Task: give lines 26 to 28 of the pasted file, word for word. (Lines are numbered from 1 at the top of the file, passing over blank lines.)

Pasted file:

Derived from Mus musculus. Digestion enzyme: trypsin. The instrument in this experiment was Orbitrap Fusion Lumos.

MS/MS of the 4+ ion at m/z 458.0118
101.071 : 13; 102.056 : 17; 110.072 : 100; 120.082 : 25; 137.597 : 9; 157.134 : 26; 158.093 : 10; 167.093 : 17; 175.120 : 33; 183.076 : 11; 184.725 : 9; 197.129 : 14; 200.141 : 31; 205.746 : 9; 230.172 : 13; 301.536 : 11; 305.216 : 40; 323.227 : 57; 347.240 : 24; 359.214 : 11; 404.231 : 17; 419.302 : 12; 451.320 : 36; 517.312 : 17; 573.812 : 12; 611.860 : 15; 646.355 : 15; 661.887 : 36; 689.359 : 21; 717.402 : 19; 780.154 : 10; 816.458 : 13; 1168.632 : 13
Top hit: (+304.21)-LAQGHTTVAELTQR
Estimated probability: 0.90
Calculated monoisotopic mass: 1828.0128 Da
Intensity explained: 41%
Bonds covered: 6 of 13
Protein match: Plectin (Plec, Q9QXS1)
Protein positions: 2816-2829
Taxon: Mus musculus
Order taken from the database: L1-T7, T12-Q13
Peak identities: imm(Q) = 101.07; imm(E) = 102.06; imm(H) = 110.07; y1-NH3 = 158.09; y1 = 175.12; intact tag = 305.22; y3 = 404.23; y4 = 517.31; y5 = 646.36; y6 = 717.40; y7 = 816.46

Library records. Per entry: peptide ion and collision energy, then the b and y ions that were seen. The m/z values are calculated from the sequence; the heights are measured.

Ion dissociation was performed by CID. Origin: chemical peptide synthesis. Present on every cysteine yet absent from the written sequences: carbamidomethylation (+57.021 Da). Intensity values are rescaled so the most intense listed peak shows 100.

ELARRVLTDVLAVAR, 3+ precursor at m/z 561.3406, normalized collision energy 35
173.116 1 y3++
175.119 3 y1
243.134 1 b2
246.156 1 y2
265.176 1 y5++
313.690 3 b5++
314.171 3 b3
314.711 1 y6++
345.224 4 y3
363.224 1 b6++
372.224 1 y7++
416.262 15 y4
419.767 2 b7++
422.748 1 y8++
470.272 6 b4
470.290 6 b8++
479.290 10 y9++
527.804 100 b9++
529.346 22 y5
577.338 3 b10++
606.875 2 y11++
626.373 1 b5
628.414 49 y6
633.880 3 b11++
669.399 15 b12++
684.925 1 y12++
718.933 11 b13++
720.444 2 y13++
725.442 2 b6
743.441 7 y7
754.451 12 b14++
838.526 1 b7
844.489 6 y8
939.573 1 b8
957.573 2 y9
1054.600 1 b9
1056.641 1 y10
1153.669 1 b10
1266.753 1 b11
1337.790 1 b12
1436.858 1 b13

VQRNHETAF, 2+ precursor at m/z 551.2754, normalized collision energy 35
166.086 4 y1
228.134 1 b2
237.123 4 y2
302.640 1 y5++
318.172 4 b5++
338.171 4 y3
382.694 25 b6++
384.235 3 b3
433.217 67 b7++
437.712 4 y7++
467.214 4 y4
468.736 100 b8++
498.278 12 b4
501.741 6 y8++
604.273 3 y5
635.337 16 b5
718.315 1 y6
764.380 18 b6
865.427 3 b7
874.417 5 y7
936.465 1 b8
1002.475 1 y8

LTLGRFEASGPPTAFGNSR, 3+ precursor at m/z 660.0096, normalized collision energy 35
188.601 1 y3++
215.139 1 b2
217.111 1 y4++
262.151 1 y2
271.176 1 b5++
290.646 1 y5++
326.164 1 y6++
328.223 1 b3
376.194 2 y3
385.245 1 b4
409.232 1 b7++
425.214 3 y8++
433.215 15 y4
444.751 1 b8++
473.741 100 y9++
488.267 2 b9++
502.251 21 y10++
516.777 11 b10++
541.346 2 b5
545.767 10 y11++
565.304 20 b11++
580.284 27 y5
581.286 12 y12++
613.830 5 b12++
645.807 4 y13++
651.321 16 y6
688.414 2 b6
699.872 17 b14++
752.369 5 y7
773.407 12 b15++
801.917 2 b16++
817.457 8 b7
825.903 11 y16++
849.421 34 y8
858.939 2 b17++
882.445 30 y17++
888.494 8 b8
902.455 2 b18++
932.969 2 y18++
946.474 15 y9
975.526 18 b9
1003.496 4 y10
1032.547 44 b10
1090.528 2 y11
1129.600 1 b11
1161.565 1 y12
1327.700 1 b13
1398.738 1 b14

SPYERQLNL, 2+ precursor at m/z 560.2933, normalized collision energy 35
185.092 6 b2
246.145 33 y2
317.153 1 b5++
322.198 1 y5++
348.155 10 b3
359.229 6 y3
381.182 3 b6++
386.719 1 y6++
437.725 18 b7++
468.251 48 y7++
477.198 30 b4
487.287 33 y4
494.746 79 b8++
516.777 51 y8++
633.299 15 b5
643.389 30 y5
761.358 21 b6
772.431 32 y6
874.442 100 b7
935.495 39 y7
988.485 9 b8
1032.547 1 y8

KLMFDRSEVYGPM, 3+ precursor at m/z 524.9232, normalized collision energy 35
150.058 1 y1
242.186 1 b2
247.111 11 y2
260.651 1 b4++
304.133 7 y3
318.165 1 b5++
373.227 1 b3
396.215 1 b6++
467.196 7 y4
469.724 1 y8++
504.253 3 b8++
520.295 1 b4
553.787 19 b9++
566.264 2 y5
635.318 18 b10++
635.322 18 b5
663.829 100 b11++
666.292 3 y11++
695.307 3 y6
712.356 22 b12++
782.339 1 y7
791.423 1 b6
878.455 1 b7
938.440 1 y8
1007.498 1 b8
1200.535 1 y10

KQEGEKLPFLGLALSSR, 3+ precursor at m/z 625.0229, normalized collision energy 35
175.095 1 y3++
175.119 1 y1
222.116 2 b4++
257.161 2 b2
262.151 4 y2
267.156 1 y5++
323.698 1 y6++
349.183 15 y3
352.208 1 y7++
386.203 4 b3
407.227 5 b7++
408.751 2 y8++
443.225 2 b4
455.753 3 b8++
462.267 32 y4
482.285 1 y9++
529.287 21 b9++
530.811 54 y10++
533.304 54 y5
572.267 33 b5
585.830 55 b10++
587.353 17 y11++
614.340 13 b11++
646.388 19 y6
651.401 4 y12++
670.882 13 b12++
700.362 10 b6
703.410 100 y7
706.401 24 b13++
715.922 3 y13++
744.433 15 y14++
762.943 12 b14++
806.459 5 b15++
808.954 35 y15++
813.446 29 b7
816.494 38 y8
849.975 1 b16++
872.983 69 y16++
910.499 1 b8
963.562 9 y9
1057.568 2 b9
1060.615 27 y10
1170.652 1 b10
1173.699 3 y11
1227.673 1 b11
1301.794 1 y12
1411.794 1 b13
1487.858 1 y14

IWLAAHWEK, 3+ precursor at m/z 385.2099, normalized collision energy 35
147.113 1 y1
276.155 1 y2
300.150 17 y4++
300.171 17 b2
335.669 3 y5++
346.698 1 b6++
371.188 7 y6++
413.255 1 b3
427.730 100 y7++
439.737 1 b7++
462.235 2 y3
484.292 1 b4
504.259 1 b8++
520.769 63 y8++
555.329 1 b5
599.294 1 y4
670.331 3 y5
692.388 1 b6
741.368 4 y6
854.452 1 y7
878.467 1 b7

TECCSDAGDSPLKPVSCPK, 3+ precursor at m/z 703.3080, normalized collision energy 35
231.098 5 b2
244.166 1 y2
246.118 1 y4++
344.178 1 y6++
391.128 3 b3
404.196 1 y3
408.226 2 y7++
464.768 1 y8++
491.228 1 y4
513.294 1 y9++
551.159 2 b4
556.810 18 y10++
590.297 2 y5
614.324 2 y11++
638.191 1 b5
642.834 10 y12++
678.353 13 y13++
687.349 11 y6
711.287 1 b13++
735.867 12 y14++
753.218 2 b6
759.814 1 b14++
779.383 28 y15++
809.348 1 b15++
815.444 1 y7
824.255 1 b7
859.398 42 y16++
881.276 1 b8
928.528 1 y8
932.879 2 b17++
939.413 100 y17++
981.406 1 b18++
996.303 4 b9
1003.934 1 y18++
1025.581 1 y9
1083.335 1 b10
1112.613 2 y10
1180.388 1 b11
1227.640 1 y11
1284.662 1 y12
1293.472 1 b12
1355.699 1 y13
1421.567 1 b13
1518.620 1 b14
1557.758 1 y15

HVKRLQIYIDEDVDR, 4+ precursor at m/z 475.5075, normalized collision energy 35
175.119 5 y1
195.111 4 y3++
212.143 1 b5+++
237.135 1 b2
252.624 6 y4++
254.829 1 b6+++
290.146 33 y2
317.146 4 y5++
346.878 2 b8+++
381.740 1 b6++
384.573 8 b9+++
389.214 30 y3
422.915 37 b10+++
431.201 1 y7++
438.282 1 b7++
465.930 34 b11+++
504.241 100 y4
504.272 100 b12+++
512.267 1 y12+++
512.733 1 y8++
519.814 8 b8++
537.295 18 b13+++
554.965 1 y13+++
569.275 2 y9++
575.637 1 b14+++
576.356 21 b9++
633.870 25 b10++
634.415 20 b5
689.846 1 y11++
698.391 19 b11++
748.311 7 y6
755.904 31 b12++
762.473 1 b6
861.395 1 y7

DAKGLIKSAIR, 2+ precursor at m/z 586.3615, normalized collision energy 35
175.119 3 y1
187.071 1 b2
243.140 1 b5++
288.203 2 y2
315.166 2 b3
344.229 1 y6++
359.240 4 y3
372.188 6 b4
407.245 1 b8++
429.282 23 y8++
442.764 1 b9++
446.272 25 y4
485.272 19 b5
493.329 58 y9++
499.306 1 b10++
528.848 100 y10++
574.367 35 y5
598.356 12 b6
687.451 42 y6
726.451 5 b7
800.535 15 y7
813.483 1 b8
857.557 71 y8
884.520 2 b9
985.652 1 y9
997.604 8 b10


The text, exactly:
363.224 1 b6++
372.224 1 y7++
416.262 15 y4